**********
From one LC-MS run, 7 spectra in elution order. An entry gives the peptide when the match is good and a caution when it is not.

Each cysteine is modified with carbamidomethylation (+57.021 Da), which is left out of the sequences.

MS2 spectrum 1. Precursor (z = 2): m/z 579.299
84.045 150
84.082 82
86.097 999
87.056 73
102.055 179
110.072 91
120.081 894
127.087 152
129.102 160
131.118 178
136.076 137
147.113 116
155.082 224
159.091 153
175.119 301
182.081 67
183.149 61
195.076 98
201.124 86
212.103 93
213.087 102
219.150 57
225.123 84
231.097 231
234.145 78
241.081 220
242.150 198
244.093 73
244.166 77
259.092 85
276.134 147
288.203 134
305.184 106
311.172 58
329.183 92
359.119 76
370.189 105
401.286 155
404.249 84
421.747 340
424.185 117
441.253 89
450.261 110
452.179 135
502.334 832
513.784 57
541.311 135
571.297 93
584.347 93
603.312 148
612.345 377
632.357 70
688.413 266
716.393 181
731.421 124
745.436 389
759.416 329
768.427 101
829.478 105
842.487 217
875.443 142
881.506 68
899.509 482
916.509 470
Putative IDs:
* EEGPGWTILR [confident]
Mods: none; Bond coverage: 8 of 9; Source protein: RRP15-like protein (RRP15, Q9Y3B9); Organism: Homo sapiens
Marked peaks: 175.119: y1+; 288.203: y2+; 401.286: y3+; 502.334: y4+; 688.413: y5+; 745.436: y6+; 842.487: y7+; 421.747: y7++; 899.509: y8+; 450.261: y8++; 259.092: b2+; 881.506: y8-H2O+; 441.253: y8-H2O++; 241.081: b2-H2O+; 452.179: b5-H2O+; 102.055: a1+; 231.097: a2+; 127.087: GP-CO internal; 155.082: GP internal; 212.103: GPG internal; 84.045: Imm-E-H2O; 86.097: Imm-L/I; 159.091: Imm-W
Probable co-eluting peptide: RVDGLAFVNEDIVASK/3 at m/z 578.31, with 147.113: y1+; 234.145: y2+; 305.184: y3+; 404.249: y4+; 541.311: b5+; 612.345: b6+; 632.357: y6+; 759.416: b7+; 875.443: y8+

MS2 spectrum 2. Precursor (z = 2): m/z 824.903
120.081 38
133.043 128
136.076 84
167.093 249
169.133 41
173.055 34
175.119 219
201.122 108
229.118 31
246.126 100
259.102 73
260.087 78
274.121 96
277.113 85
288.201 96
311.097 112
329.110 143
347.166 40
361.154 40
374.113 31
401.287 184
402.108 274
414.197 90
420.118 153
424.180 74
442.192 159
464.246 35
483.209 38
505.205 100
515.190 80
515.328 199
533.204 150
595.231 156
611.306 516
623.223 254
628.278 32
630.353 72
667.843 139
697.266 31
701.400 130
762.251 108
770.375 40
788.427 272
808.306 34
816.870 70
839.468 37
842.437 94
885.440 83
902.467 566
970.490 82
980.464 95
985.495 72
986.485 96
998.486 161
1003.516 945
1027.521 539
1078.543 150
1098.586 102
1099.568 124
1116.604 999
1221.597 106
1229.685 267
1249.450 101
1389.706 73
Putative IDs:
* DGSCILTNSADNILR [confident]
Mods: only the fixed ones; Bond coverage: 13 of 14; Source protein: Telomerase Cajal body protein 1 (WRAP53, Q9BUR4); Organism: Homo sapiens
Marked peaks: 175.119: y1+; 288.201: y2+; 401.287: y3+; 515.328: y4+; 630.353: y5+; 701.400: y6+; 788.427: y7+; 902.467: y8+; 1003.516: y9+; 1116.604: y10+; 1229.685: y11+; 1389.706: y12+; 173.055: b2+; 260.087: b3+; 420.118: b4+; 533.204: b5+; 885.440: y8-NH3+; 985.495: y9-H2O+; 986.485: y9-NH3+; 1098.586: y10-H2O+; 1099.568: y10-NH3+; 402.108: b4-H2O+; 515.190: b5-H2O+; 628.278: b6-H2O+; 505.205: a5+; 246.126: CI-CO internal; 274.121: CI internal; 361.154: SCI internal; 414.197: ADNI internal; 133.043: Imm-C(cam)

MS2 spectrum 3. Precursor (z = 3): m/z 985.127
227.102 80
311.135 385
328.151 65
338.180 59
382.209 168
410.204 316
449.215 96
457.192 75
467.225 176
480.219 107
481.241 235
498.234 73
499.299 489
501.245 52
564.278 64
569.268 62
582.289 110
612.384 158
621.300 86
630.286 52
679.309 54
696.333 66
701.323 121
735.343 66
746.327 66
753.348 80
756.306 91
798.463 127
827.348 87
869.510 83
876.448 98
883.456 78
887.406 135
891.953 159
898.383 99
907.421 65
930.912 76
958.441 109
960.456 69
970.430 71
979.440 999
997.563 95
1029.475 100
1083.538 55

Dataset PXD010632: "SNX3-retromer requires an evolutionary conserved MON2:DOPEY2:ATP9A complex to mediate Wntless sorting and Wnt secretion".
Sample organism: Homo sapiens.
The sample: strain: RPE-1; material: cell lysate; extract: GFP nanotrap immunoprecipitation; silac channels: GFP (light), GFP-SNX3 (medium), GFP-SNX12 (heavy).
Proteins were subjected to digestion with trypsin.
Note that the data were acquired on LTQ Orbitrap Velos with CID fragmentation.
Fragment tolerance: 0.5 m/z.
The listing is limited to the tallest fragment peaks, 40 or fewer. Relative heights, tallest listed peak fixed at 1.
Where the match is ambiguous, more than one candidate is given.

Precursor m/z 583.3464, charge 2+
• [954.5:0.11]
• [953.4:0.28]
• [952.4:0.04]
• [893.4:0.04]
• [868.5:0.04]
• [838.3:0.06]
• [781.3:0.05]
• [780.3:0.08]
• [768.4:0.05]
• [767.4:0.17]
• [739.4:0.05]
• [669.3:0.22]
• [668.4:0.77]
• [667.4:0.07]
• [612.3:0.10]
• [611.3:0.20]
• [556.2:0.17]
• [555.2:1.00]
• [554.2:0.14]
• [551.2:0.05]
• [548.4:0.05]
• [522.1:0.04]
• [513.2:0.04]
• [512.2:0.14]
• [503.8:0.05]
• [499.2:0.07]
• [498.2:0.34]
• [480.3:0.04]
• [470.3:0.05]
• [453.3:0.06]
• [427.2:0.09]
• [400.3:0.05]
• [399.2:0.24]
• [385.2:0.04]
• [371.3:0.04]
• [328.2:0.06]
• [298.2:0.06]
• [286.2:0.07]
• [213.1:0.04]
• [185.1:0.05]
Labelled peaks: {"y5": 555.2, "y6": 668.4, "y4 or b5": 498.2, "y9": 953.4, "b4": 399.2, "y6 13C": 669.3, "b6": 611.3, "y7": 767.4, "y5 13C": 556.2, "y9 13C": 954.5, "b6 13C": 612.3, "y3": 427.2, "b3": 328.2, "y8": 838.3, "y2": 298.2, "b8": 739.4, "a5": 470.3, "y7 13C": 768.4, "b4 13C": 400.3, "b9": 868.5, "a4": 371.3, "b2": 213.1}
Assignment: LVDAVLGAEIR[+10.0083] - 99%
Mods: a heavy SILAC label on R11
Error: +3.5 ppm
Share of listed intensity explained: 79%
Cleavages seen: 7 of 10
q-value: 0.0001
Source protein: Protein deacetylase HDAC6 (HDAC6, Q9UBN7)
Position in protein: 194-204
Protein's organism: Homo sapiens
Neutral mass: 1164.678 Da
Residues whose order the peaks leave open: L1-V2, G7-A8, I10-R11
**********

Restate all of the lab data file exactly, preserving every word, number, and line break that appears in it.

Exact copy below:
From one LC-MS run, 7 spectra in elution order. An entry gives the peptide when the match is good and a caution when it is not.

Each cysteine is modified with carbamidomethylation (+57.021 Da), which is left out of the sequences.

MS2 spectrum 1. Precursor (z = 2): m/z 579.299
84.045 150
84.082 82
86.097 999
87.056 73
102.055 179
110.072 91
120.081 894
127.087 152
129.102 160
131.118 178
136.076 137
147.113 116
155.082 224
159.091 153
175.119 301
182.081 67
183.149 61
195.076 98
201.124 86
212.103 93
213.087 102
219.150 57
225.123 84
231.097 231
234.145 78
241.081 220
242.150 198
244.093 73
244.166 77
259.092 85
276.134 147
288.203 134
305.184 106
311.172 58
329.183 92
359.119 76
370.189 105
401.286 155
404.249 84
421.747 340
424.185 117
441.253 89
450.261 110
452.179 135
502.334 832
513.784 57
541.311 135
571.297 93
584.347 93
603.312 148
612.345 377
632.357 70
688.413 266
716.393 181
731.421 124
745.436 389
759.416 329
768.427 101
829.478 105
842.487 217
875.443 142
881.506 68
899.509 482
916.509 470
Putative IDs:
* EEGPGWTILR [confident]
Mods: none; Bond coverage: 8 of 9; Source protein: RRP15-like protein (RRP15, Q9Y3B9); Organism: Homo sapiens
Marked peaks: 175.119: y1+; 288.203: y2+; 401.286: y3+; 502.334: y4+; 688.413: y5+; 745.436: y6+; 842.487: y7+; 421.747: y7++; 899.509: y8+; 450.261: y8++; 259.092: b2+; 881.506: y8-H2O+; 441.253: y8-H2O++; 241.081: b2-H2O+; 452.179: b5-H2O+; 102.055: a1+; 231.097: a2+; 127.087: GP-CO internal; 155.082: GP internal; 212.103: GPG internal; 84.045: Imm-E-H2O; 86.097: Imm-L/I; 159.091: Imm-W
Probable co-eluting peptide: RVDGLAFVNEDIVASK/3 at m/z 578.31, with 147.113: y1+; 234.145: y2+; 305.184: y3+; 404.249: y4+; 541.311: b5+; 612.345: b6+; 632.357: y6+; 759.416: b7+; 875.443: y8+

MS2 spectrum 2. Precursor (z = 2): m/z 824.903
120.081 38
133.043 128
136.076 84
167.093 249
169.133 41
173.055 34
175.119 219
201.122 108
229.118 31
246.126 100
259.102 73
260.087 78
274.121 96
277.113 85
288.201 96
311.097 112
329.110 143
347.166 40
361.154 40
374.113 31
401.287 184
402.108 274
414.197 90
420.118 153
424.180 74
442.192 159
464.246 35
483.209 38
505.205 100
515.190 80
515.328 199
533.204 150
595.231 156
611.306 516
623.223 254
628.278 32
630.353 72
667.843 139
697.266 31
701.400 130
762.251 108
770.375 40
788.427 272
808.306 34
816.870 70
839.468 37
842.437 94
885.440 83
902.467 566
970.490 82
980.464 95
985.495 72
986.485 96
998.486 161
1003.516 945
1027.521 539
1078.543 150
1098.586 102
1099.568 124
1116.604 999
1221.597 106
1229.685 267
1249.450 101
1389.706 73
Putative IDs:
* DGSCILTNSADNILR [confident]
Mods: only the fixed ones; Bond coverage: 13 of 14; Source protein: Telomerase Cajal body protein 1 (WRAP53, Q9BUR4); Organism: Homo sapiens
Marked peaks: 175.119: y1+; 288.201: y2+; 401.287: y3+; 515.328: y4+; 630.353: y5+; 701.400: y6+; 788.427: y7+; 902.467: y8+; 1003.516: y9+; 1116.604: y10+; 1229.685: y11+; 1389.706: y12+; 173.055: b2+; 260.087: b3+; 420.118: b4+; 533.204: b5+; 885.440: y8-NH3+; 985.495: y9-H2O+; 986.485: y9-NH3+; 1098.586: y10-H2O+; 1099.568: y10-NH3+; 402.108: b4-H2O+; 515.190: b5-H2O+; 628.278: b6-H2O+; 505.205: a5+; 246.126: CI-CO internal; 274.121: CI internal; 361.154: SCI internal; 414.197: ADNI internal; 133.043: Imm-C(cam)

MS2 spectrum 3. Precursor (z = 3): m/z 985.127
227.102 80
311.135 385
328.151 65
338.180 59
382.209 168
410.204 316
449.215 96
457.192 75
467.225 176
480.219 107
481.241 235
498.234 73
499.299 489
501.245 52
564.278 64
569.268 62
582.289 110
612.384 158
621.300 86
630.286 52
679.309 54
696.333 66
701.323 121
735.343 66
746.327 66
753.348 80
756.306 91
798.463 127
827.348 87
869.510 83
876.448 98
883.456 78
887.406 135
891.953 159
898.383 99
907.421 65
930.912 76
958.441 109
960.456 69
970.430 71
979.440 999
997.563 95
1029.475 100
1083.538 55

Dataset PXD010632: "SNX3-retromer requires an evolutionary conserved MON2:DOPEY2:ATP9A complex to mediate Wntless sorting and Wnt secretion".
Sample organism: Homo sapiens.
The sample: strain: RPE-1; material: cell lysate; extract: GFP nanotrap immunoprecipitation; silac channels: GFP (light), GFP-SNX3 (medium), GFP-SNX12 (heavy).
Proteins were subjected to digestion with trypsin.
Note that the data were acquired on LTQ Orbitrap Velos with CID fragmentation.
Fragment tolerance: 0.5 m/z.
The listing is limited to the tallest fragment peaks, 40 or fewer. Relative heights, tallest listed peak fixed at 1.
Where the match is ambiguous, more than one candidate is given.

Precursor m/z 583.3464, charge 2+
• [954.5:0.11]
• [953.4:0.28]
• [952.4:0.04]
• [893.4:0.04]
• [868.5:0.04]
• [838.3:0.06]
• [781.3:0.05]
• [780.3:0.08]
• [768.4:0.05]
• [767.4:0.17]
• [739.4:0.05]
• [669.3:0.22]
• [668.4:0.77]
• [667.4:0.07]
• [612.3:0.10]
• [611.3:0.20]
• [556.2:0.17]
• [555.2:1.00]
• [554.2:0.14]
• [551.2:0.05]
• [548.4:0.05]
• [522.1:0.04]
• [513.2:0.04]
• [512.2:0.14]
• [503.8:0.05]
• [499.2:0.07]
• [498.2:0.34]
• [480.3:0.04]
• [470.3:0.05]
• [453.3:0.06]
• [427.2:0.09]
• [400.3:0.05]
• [399.2:0.24]
• [385.2:0.04]
• [371.3:0.04]
• [328.2:0.06]
• [298.2:0.06]
• [286.2:0.07]
• [213.1:0.04]
• [185.1:0.05]
Labelled peaks: {"y5": 555.2, "y6": 668.4, "y4 or b5": 498.2, "y9": 953.4, "b4": 399.2, "y6 13C": 669.3, "b6": 611.3, "y7": 767.4, "y5 13C": 556.2, "y9 13C": 954.5, "b6 13C": 612.3, "y3": 427.2, "b3": 328.2, "y8": 838.3, "y2": 298.2, "b8": 739.4, "a5": 470.3, "y7 13C": 768.4, "b4 13C": 400.3, "b9": 868.5, "a4": 371.3, "b2": 213.1}
Assignment: LVDAVLGAEIR[+10.0083] - 99%
Mods: a heavy SILAC label on R11
Error: +3.5 ppm
Share of listed intensity explained: 79%
Cleavages seen: 7 of 10
q-value: 0.0001
Source protein: Protein deacetylase HDAC6 (HDAC6, Q9UBN7)
Position in protein: 194-204
Protein's organism: Homo sapiens
Neutral mass: 1164.678 Da
Residues whose order the peaks leave open: L1-V2, G7-A8, I10-R11